Ben Caron is hard to stereotype.
We first met in a Zoom room back in November. I was invited to sit in on a post-election edition of his Re:United States Project, a discussion series encouraging cross-partisan compassion. When I learned he lived in Los Angeles (like me) and was a singer (also like me), I was humbled and surprised. Despite my better and braver angels, I’d bought into a cynical logic shared by many of my red-leaning comrades: LA + musician = progressive. And progressive = not willing to befriend Trump supporters, much less invite a dozen of them to join a Zoom call.
Since then, Ben has only continued to surprise me. After he submitted his Artist of the Month application, we mixed drinks in the backyard of the gorgeous little Hollywood house he shares with his husband. He told me about growing up in small-town Iowa. We talked about his political shift and how, as someone who once campaigned with Bush and later for Obama, it informs his bridge-building work today. And we talked about his dream music career—a multimedia vision for healing and “pop with a purpose.” Join his mailing list and enjoy his work at www.bencaroncreates.com.
Meet Ben Caron, pop singer-songwriter.
Alma Cook: Let’s start with how you got into music! What’s your origin story?
Ben Caron: I’ve been singing for as long as I’ve been speaking, so music has always been a part of my life. My teacher asked me in 3rd grade to write what I wanted to be when I grew up. I wrote “Singer/Veterinarian.” I would put on concerts for the cats in the barn (I grew up on a farm) and sing while I did my chores.
I grew up in a small town in Iowa, a town I feel really connected to these days and am glad to go home and visit. At 15, I taught myself to play guitar with an acoustic I found in the attic. Turns out my mom bought it when she was pregnant with me and had put it away once I was born. I learned to be a campfire guitarist, to play simple progressions with the book she bought to learn from.
Becoming a singer-songwriter was a way for me to express myself in a time when there was a lot I felt I couldn’t say out loud. I grew up in a culture that doesn’t have a lot of male emotional vulnerability or expressiveness. And I was a really emotional kid. Plus, I was closeted my whole young life, so I would use music as a way of expressing feelings I couldn’t say explicitly. Music was my medicine and my processing method.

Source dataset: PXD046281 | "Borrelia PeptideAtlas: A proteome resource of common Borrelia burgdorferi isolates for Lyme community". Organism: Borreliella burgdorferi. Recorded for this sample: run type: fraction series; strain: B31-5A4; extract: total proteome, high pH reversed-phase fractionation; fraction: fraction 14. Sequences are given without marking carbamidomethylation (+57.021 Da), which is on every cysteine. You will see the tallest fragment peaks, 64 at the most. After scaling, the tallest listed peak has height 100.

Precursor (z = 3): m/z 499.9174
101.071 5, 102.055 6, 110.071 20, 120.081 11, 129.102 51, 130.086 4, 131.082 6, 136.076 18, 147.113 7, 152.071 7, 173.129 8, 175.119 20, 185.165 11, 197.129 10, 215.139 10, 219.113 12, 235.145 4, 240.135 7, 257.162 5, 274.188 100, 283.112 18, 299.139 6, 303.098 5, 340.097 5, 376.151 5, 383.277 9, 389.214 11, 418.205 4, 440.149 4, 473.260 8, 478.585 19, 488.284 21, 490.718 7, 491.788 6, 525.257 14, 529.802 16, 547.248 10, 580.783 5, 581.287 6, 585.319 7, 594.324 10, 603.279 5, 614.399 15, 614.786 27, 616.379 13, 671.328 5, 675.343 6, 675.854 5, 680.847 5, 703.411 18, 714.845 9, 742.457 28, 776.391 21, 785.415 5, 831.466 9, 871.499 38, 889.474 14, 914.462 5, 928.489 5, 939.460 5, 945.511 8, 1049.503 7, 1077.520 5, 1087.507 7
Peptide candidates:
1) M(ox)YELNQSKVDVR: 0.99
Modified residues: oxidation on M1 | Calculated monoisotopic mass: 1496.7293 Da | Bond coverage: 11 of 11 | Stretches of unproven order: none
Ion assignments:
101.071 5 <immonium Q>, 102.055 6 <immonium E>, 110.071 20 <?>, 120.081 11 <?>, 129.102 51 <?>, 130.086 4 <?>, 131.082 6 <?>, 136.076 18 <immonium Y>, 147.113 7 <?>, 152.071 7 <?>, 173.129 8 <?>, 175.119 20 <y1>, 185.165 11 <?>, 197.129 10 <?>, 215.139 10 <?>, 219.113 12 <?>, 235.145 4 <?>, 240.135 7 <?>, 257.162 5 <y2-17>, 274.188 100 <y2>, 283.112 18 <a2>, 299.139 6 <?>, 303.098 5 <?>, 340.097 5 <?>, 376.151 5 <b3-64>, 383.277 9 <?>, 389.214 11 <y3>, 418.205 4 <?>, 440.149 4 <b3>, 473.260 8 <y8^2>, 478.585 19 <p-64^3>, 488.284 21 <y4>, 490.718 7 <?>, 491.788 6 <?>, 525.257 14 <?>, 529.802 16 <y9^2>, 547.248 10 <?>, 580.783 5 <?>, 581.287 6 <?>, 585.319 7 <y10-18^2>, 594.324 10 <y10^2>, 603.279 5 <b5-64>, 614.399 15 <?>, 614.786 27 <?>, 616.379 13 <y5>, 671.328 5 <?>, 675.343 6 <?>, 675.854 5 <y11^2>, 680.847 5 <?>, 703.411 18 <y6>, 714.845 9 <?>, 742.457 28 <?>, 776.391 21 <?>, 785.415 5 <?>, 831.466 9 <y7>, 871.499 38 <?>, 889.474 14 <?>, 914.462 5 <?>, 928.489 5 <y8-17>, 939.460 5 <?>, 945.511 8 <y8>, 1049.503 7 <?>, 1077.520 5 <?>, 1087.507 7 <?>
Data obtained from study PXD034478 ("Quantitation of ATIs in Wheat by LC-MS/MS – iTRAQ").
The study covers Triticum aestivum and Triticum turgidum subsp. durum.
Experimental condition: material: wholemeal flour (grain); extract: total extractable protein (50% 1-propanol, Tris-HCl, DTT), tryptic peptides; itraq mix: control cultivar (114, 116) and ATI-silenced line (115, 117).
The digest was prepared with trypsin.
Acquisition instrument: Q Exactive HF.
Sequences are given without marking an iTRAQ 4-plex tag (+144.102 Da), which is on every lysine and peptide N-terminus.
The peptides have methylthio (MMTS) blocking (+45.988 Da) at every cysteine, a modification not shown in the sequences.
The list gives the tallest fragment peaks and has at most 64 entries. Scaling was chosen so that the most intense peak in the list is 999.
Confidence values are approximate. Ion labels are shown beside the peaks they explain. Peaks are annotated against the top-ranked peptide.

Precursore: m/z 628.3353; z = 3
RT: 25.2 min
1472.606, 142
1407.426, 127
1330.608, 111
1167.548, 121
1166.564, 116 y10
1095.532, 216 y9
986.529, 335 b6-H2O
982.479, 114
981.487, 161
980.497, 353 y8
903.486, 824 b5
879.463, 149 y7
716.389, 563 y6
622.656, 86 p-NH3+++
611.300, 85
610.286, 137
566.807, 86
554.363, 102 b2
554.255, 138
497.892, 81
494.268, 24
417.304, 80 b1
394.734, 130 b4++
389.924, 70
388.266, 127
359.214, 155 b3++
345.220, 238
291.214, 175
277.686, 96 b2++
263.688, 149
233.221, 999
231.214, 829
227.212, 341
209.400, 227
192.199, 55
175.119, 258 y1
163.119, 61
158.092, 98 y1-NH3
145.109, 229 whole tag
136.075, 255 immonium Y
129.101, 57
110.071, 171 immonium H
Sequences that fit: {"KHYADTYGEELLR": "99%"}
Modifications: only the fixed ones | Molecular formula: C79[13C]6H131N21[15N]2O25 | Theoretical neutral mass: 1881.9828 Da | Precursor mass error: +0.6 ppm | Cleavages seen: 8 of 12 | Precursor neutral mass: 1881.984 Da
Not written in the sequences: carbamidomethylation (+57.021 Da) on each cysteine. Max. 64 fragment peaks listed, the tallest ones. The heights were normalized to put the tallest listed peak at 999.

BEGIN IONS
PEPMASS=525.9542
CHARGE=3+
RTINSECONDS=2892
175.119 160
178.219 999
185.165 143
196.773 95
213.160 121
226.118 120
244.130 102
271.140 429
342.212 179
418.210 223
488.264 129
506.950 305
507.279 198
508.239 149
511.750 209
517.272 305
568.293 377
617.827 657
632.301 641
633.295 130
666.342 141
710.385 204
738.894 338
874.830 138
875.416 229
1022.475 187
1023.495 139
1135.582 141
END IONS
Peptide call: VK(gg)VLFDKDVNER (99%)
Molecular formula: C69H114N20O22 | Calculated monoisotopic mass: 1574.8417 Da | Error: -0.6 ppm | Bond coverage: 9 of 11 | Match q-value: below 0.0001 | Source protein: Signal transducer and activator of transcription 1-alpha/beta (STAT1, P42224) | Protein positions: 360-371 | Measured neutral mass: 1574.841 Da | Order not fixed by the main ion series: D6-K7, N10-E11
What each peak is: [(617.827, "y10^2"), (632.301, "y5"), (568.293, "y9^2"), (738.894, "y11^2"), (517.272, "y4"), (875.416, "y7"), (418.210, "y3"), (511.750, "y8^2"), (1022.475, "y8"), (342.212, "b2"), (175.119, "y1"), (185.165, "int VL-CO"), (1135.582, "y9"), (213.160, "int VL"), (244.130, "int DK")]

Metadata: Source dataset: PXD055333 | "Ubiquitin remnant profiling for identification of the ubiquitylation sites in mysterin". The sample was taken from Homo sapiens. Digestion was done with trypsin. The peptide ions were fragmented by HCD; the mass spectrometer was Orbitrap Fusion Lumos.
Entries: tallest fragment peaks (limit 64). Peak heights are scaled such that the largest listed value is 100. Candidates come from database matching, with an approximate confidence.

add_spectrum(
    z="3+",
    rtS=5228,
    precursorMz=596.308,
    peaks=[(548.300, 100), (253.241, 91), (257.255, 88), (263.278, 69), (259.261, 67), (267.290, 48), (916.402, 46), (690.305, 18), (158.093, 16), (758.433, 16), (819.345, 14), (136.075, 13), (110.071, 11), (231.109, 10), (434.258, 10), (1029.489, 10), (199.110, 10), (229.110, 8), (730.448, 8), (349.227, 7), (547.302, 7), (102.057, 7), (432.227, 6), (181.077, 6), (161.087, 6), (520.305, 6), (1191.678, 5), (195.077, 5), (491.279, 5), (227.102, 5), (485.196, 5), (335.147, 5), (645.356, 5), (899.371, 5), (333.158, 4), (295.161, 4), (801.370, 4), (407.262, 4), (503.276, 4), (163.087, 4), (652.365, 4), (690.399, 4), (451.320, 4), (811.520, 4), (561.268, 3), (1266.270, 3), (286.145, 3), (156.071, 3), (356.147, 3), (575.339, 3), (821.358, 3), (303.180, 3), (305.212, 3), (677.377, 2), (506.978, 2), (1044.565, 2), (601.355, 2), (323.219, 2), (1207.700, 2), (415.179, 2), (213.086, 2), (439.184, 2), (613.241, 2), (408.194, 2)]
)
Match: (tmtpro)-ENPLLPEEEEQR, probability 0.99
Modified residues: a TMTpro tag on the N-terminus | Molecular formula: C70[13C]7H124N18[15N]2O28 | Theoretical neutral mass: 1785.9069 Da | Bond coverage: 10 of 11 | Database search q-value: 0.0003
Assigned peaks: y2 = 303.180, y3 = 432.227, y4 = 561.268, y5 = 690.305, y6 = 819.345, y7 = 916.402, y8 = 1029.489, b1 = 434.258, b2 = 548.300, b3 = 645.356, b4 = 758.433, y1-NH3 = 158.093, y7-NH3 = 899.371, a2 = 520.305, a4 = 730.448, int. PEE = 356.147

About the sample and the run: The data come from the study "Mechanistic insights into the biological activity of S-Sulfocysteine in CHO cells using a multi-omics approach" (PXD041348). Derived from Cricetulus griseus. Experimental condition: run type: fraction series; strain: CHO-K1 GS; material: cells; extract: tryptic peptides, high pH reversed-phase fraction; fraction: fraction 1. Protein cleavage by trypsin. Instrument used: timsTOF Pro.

Eventually, I moved to Los Angeles, originally to pursue acting. But after finding some success doing shows, I pivoted my full focus to music. I gigged in most of LA’s small venues, and I recorded my first album community-funded with my musician friends. I then self-produced an independent tour in the UK, formed a singer-songwriter’s collective, and wrote my second album, which was also community-funded.
Two albums later, I’m really into exploring the intersections of music and other healing methods, like yoga, chanting, dance, meditation, community. My live performances now include a lot of dancing, interaction, meditation, ritual, theater, and spirituality.
AC: Ok, so what’s your political origin story? What shaped your beliefs into what they are today?
BC: I’ve been thinking about this a lot recently. I don’t remember politics being very present when I was a kid, but I think that’s because as a child, my parents didn’t probably think it was appropriate to politicize my mind. My dad listened to conservative talk radio, like Rush Limbaugh, on long family car rides when I was a kid.
I don’t feel like I became politically aware until high school when we were asked for government class to participate in the Bush v. Kerry election. I remember choosing to go to a Bush rally and contact his campaign, and at the time I really liked him. My feelings for Bush have since changed.